Citrix turns heat up on desktop as a service
- 21 June, 2012 22:00
Citrix has appointed Mark Brown to help keep momentum up on the virtualisation specialist’s Citrix Service Provider programme.
Brown comes to Citrix from one of the vendor’s distributors, NewLease, where he was a general manager. Brown is based in Sydney, but will be looking after the company’s New Zealand business.
Citrix also distributes in New Zealand through Express Data.
The company states that it has seen strong regional growth in the managed desktop arena as SMBs begin to take advantage of cost benefits. Citrix earlier this month announced that one Australia partner, ITEasy, has seen 400 percent growth in its desktop as a service provision in the last six months.
Citrix ANZ channel director, Neville James, says that while he did not know if any of the company’s New Zealand partners have experienced that uptake, the vendor has been experiencing 20 percent to 30 percent quarter-on-quarter growth over the last year.
Mark Brown’s appointment is to work with its distributors to help design licensing packages.
“Our distributors have dedicated resources to work with channel partners,” says James. “It’s not to design not so much the technical aspects — because that’s where the partner adds their value — but more about assisting the partner around the business model and creating the aggregation of the bundles of the various licences you need to be relevant to the market.”
“Mark just started with us and do that work with NewLease and ED, to get more in depth to get more business models with their offerings,” says James.
The company currently has upward of 20 partners actively engaged in the service partner programme.
James says Brown also will be working with partners “to make sure they understand” how the Citrix-defined reference architectures “from the infrastructure layer to the control panel to the management application that sits across the top” can be used as a framework to build from.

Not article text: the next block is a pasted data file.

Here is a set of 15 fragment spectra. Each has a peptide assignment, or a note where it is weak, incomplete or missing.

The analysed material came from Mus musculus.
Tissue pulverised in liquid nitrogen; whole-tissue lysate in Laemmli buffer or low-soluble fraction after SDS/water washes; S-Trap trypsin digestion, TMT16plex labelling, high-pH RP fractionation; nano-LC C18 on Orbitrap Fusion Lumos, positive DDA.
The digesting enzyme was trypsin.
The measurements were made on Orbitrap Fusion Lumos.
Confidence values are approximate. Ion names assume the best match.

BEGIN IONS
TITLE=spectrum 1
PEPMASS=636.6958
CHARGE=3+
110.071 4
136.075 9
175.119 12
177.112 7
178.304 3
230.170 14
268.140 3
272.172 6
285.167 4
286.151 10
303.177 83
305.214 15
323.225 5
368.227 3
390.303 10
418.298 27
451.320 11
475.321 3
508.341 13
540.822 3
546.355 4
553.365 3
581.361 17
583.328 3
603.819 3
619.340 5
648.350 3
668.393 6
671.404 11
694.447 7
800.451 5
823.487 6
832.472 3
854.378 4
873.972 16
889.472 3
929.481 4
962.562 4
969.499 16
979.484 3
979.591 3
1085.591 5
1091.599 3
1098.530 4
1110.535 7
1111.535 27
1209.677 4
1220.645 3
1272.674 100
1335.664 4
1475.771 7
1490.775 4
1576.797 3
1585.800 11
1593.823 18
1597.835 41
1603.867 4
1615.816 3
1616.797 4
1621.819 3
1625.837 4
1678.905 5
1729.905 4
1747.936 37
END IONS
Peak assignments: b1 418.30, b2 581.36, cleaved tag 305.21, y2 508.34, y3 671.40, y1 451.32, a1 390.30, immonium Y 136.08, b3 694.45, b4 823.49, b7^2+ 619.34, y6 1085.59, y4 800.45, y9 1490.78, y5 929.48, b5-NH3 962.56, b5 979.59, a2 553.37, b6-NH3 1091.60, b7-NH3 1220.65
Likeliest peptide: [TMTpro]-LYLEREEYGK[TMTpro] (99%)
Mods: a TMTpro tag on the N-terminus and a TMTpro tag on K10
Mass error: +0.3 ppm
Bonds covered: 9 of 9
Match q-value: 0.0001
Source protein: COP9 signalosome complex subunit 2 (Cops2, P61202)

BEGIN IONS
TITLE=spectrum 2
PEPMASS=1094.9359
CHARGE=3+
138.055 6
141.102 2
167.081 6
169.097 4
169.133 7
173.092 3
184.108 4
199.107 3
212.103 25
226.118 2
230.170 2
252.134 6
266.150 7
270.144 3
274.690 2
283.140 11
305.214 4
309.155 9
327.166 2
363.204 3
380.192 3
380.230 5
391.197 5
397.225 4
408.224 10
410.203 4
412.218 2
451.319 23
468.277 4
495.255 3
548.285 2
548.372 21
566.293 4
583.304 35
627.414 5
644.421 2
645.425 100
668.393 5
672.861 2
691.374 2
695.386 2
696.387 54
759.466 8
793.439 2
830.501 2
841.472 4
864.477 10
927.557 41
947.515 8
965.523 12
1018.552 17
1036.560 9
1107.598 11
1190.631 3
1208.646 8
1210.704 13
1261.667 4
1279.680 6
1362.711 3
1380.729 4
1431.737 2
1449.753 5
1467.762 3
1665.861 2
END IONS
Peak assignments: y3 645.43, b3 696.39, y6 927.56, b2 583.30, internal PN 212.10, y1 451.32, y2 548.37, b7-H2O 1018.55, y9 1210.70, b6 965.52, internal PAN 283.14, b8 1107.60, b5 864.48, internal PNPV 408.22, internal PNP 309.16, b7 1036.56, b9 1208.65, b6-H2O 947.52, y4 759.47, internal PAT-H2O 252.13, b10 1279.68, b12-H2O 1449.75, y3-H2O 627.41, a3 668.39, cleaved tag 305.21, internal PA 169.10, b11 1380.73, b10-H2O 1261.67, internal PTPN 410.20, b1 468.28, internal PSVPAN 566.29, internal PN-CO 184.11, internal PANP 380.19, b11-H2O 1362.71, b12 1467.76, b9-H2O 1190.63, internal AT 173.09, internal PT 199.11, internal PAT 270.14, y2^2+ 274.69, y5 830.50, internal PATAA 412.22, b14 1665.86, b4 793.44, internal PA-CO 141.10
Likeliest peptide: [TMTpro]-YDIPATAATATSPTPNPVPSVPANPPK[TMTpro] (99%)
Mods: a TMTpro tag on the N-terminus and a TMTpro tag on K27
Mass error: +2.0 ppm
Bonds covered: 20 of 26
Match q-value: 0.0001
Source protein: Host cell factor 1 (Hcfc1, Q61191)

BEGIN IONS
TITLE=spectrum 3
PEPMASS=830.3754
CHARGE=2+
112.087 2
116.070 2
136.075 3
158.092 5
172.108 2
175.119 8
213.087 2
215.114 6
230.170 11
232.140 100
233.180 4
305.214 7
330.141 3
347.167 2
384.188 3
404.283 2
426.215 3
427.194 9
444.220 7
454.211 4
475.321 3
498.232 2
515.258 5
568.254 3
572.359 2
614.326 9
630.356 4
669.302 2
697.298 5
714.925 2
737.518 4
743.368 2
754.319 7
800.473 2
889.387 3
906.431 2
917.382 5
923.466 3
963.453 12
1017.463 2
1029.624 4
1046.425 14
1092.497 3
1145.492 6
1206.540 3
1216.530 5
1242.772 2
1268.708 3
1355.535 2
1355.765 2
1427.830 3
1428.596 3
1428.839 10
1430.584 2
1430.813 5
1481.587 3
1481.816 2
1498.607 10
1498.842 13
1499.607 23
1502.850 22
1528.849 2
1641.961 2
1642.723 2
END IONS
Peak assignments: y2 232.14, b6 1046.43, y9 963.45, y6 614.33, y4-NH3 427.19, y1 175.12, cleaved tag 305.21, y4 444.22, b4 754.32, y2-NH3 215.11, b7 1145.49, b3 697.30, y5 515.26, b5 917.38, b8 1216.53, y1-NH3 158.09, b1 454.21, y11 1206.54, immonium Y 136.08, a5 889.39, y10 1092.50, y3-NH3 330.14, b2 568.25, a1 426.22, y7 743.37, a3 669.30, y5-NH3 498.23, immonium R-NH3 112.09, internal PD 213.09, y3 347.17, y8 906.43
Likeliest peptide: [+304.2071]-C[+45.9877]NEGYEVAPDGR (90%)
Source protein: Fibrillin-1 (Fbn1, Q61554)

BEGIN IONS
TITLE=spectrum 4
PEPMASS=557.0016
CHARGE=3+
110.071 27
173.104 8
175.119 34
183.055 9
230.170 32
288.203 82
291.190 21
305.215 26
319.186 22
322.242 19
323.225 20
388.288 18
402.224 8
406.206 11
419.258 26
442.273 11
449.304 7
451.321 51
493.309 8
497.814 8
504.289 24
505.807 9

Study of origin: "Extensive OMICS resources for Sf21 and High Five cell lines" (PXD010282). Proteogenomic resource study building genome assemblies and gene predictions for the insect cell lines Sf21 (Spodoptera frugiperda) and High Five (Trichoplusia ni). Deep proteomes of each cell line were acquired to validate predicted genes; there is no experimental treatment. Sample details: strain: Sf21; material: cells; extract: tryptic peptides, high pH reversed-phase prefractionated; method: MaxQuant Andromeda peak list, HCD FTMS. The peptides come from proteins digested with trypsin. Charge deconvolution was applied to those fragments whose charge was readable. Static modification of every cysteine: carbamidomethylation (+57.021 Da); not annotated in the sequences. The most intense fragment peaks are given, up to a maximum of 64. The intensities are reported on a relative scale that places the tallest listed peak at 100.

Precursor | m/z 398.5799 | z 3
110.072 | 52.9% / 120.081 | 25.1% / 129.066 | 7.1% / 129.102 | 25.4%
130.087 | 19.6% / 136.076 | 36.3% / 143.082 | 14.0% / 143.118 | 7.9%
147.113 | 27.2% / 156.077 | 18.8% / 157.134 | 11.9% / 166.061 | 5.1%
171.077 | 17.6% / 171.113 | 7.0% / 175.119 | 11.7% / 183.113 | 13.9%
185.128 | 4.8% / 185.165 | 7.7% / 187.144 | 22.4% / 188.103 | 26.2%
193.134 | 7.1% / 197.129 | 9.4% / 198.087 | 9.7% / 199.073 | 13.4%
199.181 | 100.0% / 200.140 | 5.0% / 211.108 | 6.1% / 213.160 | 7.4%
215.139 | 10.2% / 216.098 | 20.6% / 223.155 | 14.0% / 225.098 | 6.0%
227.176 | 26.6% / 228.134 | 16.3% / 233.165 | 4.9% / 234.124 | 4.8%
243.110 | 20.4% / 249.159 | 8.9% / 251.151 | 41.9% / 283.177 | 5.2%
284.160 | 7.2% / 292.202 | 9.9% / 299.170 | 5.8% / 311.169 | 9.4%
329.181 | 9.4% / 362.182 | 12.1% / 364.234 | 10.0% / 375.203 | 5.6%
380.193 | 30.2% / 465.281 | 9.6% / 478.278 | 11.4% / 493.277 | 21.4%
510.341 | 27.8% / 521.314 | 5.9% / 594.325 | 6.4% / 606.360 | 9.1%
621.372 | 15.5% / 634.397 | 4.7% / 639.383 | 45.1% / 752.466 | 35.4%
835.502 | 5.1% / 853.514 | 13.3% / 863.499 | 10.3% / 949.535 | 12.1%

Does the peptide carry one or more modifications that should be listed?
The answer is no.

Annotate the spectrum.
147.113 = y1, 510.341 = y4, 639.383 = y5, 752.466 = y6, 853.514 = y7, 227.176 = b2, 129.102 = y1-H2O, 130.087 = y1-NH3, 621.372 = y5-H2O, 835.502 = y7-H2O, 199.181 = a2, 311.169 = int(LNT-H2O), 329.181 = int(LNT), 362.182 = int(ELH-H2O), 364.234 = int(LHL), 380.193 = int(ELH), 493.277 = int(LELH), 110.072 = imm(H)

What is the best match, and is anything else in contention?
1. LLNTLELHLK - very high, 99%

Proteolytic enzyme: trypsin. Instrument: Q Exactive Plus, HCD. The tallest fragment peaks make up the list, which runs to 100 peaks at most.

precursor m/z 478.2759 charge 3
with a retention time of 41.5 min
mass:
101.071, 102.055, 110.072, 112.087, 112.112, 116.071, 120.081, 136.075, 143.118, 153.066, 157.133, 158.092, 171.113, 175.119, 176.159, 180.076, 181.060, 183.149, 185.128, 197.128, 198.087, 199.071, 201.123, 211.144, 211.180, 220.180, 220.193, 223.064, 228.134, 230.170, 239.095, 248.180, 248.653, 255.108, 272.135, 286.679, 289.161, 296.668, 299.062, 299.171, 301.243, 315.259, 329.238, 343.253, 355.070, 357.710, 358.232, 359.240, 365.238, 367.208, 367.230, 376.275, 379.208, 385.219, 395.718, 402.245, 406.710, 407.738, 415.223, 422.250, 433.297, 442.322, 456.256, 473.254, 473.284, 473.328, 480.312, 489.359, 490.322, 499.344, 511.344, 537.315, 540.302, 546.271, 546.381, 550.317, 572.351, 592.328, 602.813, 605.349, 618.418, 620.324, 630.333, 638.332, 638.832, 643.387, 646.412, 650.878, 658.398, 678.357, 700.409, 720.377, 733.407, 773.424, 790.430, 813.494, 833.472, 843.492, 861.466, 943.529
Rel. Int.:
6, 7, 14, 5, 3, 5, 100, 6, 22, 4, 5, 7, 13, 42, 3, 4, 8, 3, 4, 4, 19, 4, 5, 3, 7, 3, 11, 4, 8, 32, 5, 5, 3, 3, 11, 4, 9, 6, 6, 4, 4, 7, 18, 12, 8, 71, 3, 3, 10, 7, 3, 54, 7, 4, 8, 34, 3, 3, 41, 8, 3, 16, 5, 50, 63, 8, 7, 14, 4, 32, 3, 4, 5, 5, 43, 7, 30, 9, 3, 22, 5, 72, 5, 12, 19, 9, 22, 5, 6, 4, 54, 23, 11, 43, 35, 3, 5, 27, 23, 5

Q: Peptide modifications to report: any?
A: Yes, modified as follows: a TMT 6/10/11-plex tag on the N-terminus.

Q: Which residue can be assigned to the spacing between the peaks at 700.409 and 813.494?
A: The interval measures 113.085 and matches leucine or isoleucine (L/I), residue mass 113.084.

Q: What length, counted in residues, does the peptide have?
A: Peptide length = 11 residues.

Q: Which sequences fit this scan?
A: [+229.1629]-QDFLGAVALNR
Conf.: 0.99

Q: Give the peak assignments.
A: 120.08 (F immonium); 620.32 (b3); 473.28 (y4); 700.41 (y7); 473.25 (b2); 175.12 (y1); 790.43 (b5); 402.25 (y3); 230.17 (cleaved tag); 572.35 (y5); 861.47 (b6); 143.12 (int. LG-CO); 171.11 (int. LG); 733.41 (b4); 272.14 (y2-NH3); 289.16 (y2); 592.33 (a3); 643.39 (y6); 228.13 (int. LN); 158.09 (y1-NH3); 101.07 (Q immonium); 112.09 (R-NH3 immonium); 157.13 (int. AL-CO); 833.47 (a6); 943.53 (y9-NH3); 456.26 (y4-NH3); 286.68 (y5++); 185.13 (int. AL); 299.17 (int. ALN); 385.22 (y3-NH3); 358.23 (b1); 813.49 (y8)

“Constructing a virtualised solution from a technical perspective isn’t hard and there are plenty of partners that can do that,” James says. “But translating that tech solution that makes sense on a per-user, per-month basis, to some extent a lot of partners are struggling with how much they should allow for this and that and what are the licensing costs really.”
There are 90 or so resellers in the CSP programme across ANZ, and in New Zealand, James says a number of the Citrix Solution Advisors, such as Gen-i, are joining the CSP to do more business with smaller organisations.
“I’m sensing a real desire among SMB customers. They want to have an enterprise outcome, but that’s often hard to achieve because the infrastructure costs are prohibitive,” says James. “I think some SMB-focused are finding a strong resonance around a scalable opex solution because the upfront cost is much lower.”
James says he sees particular growth opportunities in education and finance and other professional services verticals, but the uptake among SMBs has lagged the enterprise space because of limited awareness. Most of Citrix growth over the past three years, James says, has come from enterprise level business with 5000 seats, then more recently smaller corporate customers.
“There’s a lot of customers out there who have no idea why they should virtualise in the first place. There is a heap that has to be done by us and other players and vendors in the market and the broader channel community. Up until now, there hasn't been a lot of bringing it to that end of the market.”